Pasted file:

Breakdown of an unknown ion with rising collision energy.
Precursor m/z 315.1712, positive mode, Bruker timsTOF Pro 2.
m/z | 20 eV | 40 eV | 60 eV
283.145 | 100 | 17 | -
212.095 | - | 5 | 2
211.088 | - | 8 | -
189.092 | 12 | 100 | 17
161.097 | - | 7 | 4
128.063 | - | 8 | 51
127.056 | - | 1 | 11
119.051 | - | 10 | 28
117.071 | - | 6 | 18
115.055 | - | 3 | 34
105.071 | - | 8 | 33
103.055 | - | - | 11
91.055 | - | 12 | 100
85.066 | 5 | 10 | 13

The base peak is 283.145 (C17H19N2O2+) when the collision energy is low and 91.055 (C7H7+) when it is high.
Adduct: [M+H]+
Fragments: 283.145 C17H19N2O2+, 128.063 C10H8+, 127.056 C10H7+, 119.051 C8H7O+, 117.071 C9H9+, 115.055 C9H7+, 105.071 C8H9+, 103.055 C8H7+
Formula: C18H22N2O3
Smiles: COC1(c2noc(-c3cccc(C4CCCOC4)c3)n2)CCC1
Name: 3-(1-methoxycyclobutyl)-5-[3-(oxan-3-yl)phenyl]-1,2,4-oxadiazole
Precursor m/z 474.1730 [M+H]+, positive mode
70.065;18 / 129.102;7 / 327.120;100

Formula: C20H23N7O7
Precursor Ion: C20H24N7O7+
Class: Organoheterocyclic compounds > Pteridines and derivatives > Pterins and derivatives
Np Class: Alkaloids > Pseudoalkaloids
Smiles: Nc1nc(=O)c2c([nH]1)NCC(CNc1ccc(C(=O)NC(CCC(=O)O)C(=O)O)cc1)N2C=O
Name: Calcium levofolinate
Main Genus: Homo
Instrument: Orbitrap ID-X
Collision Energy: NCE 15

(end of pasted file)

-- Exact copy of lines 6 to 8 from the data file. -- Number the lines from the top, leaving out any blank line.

211.088 | - | 8 | -
189.092 | 12 | 100 | 17
161.097 | - | 7 | 4